October 8, 2009

Installing Eclipse on Linux Mint (Ubuntu)

Filed under: linux — SiKing @ 9:21 pm

Even thought Eclipse is available in the standard Ubuntu repos, it is not as easy or straightforward to install as other packages. Here is what I did to install the latest Eclipse + Pydev + Subclipse on my Mint 5 :mrgreen: (Ubuntu 8.04 equivalent).

Step 1: Install and update Eclipse

  1. sudo apt-get install eclipse-pydev, or you can just install the package eclipse-pydev from Synaptic. Pydev has Eclipse (and a bunch of other stuff) as a dependency, so you will get both. Subclipse is not available in the repos; no idea why; we will handle that separately below.
  2. Eclipse has it’s own package manager, which is not exactly compatible (in form or function) with APT (note that Synaptic is just a graphical front end for APT). Once the install completes lock the eclipse and eclipse-pydev packages: in Synaptic select the package and then select Package > Lock Version. This will ensure that Synaptic knows it is installed (in case it is a dependency for something else), but it should never mess with trying to update it.
    Eclipse pinned
  3. Start up Eclipse as a normal user, and enter your default working directory. This step will ensure that all the work files that Eclipse needs will be created, and they will be created with the correct permissions and in correct places.
  4. Next you want to update Eclipse. What Eclipse does not do for you, and you just simply have to know, is that you need to do this with root privileges – majority of Eclipse lives in /usr/lib/eclipse. If you skipped the previous step (creating all the work files), then the work files are going to be created with wrong privileges, and subsequently nothing is going to work right; even after I chowned all the ownership on ~/workspace I still had problems. Start Eclipse from a terminal with sudo eclipse. When it asks you where you want to keep your workspace, this time it does not really matter what you tell it – I normally tell it in /tmp.
  5. To update Eclipse, select Help > Software Updates > Find and Install, and follow Scenario 1 from the Eclipse wiki.

Step 2. Update Pydev

  1. Still as root in Eclipse, again select Help > Software Updates > Find and Install. This time select the second option “Search for new features to install”. Pydev was sold and re-licensed, and I suspect the new owners are not interested in keeping Pydev in the repos. So the new version is actually a new product.
  2. I was presented with three sites to search. I did not find anything I was interested in on Callisto Discovery Site. Pydev Extensions is what you want. The Eclipse Project Updates did find things, but I think they buggered up my install, so from now I just avoid them.
    install sites
  3. When presented with the available updates, select Pydev. The Pydev Extensions are a paid feature, and I am not using Mylyn.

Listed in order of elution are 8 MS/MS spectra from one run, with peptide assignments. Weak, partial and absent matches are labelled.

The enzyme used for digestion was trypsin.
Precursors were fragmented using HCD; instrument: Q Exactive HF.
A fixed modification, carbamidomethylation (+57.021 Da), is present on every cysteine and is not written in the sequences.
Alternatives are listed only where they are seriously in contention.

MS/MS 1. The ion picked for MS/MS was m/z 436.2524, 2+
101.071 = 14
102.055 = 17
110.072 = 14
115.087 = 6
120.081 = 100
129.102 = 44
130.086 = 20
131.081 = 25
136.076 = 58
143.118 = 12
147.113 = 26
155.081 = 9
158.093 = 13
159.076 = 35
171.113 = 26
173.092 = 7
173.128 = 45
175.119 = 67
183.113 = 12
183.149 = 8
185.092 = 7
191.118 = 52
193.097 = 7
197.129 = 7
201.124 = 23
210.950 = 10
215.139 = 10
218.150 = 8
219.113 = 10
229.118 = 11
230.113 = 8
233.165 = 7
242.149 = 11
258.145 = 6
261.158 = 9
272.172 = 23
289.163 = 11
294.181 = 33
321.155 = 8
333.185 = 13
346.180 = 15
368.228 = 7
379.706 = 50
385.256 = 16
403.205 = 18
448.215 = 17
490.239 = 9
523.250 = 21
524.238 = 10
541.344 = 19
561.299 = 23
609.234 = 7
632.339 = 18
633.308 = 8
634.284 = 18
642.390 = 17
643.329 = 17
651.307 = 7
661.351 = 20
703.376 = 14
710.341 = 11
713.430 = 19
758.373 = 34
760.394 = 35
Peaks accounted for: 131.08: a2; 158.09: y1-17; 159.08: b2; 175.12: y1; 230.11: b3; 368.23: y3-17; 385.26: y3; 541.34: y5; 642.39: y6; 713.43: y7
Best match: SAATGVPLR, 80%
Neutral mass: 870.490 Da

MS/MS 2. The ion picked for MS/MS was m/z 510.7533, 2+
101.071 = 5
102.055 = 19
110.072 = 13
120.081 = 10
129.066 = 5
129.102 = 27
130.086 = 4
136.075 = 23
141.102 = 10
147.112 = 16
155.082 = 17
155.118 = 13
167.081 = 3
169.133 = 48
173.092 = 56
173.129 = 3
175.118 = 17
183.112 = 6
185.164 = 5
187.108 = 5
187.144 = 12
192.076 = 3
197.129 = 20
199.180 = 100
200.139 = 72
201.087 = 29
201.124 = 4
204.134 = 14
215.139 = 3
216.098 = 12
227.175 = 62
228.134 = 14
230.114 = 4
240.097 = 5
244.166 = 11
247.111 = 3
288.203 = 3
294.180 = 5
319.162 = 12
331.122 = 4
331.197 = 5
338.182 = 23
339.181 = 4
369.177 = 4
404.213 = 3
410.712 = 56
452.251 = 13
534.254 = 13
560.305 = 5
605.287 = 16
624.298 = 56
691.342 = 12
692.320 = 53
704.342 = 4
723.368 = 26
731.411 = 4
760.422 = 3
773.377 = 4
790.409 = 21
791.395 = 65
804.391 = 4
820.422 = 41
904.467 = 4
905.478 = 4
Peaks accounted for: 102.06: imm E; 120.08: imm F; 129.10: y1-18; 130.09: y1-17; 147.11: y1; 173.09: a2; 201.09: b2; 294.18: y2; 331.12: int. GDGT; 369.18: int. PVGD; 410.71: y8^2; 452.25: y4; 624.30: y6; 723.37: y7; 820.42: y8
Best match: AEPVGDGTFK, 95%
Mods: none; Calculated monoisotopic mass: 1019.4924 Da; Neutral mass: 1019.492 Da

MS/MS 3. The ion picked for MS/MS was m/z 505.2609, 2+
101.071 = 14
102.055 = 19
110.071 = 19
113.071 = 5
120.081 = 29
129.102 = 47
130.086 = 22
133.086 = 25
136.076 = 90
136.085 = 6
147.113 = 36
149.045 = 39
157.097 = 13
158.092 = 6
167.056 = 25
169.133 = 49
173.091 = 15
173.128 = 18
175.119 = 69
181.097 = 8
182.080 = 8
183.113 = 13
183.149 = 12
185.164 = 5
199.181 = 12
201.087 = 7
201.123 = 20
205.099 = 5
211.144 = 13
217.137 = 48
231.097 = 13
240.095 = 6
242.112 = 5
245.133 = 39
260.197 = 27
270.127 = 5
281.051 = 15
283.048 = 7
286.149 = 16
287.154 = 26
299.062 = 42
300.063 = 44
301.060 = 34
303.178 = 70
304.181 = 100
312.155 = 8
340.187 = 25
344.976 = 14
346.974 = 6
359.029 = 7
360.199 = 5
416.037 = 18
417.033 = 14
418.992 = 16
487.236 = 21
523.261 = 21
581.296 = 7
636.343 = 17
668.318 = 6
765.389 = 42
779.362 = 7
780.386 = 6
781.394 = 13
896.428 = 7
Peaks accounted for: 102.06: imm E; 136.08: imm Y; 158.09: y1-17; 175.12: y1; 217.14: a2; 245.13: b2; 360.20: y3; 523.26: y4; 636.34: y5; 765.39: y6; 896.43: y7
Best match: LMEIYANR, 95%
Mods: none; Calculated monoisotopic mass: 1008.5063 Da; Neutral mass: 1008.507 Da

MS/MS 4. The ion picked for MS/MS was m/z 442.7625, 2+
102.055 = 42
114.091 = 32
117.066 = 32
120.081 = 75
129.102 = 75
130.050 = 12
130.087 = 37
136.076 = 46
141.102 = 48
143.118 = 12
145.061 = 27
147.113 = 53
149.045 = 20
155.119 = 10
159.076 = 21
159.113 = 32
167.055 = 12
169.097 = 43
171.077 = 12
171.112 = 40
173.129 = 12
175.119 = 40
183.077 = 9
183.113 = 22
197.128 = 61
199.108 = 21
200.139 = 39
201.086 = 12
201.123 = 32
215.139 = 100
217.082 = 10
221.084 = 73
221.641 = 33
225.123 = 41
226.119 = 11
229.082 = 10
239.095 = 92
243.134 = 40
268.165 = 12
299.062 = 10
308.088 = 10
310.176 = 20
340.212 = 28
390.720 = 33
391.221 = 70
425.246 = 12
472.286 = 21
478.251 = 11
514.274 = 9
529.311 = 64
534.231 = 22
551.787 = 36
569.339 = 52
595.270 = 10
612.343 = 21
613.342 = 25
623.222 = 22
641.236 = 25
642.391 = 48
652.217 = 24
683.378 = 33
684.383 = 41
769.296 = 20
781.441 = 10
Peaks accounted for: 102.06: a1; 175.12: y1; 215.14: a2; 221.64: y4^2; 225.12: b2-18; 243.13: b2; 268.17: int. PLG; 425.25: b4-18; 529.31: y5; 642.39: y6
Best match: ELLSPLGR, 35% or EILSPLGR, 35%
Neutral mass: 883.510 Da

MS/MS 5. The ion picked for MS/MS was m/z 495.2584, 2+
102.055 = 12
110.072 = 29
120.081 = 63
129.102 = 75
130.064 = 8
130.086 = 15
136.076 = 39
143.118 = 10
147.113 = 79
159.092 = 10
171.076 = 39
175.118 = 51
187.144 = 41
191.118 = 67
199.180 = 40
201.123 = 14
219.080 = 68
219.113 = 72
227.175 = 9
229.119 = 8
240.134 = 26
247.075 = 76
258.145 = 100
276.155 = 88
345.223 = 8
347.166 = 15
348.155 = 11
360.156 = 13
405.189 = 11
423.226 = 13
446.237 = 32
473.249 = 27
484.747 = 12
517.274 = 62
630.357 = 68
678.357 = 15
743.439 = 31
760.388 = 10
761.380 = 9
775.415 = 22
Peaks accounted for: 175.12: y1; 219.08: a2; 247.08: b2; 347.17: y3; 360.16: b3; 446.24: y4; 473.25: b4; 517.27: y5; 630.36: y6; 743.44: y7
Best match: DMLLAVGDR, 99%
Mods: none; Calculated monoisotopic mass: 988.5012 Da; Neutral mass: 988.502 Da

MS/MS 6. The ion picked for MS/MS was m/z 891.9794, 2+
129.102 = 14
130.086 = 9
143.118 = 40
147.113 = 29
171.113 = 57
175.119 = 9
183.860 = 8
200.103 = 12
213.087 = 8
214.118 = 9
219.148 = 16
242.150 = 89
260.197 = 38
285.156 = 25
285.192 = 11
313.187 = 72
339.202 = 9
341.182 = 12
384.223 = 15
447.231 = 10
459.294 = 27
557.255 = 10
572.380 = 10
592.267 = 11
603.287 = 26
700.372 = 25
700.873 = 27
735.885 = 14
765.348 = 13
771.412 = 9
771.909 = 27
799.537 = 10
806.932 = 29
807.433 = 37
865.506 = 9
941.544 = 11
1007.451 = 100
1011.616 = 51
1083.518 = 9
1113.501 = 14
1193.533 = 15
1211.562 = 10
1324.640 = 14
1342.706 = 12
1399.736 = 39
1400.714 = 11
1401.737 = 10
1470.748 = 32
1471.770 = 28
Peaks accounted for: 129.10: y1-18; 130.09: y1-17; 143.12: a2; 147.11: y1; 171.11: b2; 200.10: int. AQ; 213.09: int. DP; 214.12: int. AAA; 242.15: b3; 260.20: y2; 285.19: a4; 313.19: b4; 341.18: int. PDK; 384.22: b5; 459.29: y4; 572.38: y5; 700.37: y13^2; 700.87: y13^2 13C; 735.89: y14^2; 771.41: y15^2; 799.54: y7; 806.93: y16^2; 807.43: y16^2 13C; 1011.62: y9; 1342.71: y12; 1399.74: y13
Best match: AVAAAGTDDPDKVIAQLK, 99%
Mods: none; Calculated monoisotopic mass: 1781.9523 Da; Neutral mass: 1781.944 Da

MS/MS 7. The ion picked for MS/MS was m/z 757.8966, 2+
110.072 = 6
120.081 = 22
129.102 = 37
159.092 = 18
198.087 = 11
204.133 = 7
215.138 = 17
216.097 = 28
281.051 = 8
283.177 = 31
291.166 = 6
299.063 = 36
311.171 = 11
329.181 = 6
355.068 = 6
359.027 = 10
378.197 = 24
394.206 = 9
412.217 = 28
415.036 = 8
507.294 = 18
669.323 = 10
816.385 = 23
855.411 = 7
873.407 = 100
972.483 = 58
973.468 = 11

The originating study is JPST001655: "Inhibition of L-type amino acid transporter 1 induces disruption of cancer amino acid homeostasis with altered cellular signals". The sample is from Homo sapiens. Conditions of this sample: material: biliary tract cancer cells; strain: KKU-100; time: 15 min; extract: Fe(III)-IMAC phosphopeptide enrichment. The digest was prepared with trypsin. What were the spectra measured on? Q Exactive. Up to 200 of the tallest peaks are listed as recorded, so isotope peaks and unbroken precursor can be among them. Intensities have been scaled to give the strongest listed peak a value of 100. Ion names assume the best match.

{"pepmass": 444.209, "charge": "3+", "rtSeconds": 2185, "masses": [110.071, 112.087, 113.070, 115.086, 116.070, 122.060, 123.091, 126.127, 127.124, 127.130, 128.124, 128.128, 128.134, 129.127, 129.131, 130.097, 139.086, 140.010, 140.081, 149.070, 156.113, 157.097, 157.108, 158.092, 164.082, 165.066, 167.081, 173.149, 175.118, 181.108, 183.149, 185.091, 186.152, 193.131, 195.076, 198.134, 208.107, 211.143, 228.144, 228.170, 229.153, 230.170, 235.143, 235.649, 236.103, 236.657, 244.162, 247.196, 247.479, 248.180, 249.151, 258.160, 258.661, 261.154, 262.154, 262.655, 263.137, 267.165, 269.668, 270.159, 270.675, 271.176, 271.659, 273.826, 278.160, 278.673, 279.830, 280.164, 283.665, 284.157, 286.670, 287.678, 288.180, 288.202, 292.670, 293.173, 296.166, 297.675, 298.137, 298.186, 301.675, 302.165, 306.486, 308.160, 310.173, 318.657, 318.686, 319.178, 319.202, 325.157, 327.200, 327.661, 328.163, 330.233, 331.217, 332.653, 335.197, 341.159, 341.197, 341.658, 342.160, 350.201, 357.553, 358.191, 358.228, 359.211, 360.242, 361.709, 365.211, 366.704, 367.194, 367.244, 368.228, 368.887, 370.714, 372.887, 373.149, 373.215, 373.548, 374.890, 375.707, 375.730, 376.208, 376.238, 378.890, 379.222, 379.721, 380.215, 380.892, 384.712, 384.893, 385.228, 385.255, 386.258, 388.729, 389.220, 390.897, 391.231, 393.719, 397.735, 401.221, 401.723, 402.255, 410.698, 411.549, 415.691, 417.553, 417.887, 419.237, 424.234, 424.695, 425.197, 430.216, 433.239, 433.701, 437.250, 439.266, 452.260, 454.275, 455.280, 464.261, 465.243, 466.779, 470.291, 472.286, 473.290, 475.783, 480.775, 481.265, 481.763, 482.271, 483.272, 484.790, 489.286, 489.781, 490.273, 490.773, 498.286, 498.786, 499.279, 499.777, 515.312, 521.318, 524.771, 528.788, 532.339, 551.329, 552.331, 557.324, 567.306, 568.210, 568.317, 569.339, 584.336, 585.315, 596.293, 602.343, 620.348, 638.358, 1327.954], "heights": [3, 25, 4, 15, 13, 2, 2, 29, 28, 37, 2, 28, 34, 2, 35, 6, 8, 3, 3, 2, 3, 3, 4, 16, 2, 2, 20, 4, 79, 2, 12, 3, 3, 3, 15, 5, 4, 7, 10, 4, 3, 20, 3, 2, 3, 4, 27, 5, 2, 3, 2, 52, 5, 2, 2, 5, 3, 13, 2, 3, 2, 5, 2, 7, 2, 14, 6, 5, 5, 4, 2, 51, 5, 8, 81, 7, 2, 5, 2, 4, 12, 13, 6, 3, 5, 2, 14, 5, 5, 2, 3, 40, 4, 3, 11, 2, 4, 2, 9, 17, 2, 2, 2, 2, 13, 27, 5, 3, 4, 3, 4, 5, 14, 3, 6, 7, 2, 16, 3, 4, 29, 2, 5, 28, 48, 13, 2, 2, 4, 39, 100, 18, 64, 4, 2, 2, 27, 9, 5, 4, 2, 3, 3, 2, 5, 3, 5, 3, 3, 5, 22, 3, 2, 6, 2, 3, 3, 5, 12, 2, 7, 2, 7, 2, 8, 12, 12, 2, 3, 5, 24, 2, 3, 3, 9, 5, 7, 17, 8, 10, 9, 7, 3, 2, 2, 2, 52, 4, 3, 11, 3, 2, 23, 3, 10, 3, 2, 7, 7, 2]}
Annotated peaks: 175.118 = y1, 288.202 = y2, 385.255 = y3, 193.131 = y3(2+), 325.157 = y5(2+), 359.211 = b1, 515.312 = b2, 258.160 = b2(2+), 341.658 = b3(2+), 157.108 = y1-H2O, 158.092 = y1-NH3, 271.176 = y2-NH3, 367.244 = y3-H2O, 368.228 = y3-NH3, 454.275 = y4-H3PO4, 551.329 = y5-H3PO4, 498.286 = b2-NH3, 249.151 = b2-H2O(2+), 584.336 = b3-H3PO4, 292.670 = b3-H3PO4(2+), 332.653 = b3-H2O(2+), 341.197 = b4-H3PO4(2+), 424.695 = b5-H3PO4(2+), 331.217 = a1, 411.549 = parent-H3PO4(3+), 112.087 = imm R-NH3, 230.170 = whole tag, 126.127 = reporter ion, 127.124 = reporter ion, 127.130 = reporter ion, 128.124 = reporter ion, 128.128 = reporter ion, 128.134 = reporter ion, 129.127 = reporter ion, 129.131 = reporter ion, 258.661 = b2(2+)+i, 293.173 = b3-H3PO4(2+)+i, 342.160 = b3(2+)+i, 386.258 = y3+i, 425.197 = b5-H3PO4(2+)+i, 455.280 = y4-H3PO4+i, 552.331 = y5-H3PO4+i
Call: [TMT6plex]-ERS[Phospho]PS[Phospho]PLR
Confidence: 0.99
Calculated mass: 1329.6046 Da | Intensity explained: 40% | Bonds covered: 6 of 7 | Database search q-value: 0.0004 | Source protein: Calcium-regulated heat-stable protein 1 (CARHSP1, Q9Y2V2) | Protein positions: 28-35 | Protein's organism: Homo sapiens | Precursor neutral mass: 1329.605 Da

4. Another restart. If you check, you will notice that the Pydev Extension site has been removed. This means that from now on, to update Pydev, you can go through “Search for updates of the currently installed features” and not the “Search for new features to install” route.

Step 3. Install Subclipse

  1. Subclipse is a new feature, so still as root in Eclipse go to “Search for new features to install”.
  2. This time you have to add a New Remote Site. You get the necessary information from the Subclipse site.
  3. After that continue through the wizard. From the presented choices, I only selected Subclipse, minus the Revision Graph which I could not get some dependencies for.
    subclipse updates
  4. You need that JavaHL stuff, and contrary to the way things look above, you did not just install it. 😦 sudo apt-get install libsvn-javahl
  5. Now it gets complicated! Start up Eclipse, and see if it cluedin and figured out what you just did. From the menus select Window > Preferences, and in the popup window select Team > SVN. Under the SVN Interface, you need to see a version of some kind. If you see “Not Available”, Eclipse did not figure it out.
    Eclipse preferences
  6. If it is not right, first check you got the correct version of everything. There is a Subversion server – Subclipse version compatibility, and then Subclipse – JavaHL version compatibility. So, as an example, I am trying to connect to SourceForge which supports Subversion v1.5. So I will need Subclipse at least v1.4, which needs JavaHL v1.5. I am using Mint5 – Ubuntu Hardy – and according to this, I will need to grab JavaHL from their backports repository. If you are running Intrepid – Mint 6 – or later, you should be fine. Including additional repos in your system I will leave as an exercise to the reader.
  7. If after all of that it is still not working 😮 , you will need to edit your eclipse.ini. I did not have to do this, and I suspect that newer versions of Mint will be the same.

Last word

To remove this mess from your system:

$ sudo bash
# apt-get purge eclipse
# apt-get autoremove
# rm -rf /usr/lib/eclipse

Maybe I’m just spoiled, but all this should not be this difficult!

Update 09/10/26: So apparently I forgot an important step. After doing all these updates you have to rm -rf ~/.eclipse to reset everything on your account. Also, Pydev has been restructured (again), and re-released as version 1.5. Unfortunately, they forgot to notify the update manager, and you have to do it manually – note the ‘Quick Install’ cutesie note on the right hand side.

Did I mention that is beyond-stupid complicated?


1 Comment »

  1. under mint 7 things get lots more complicated. JavaHL is renamed libsvn-java, and you need the site file as well as the url/uri or it just wont find either.

    Comment by sirstrom52 — October 17, 2009 @ 3:21 pm | Reply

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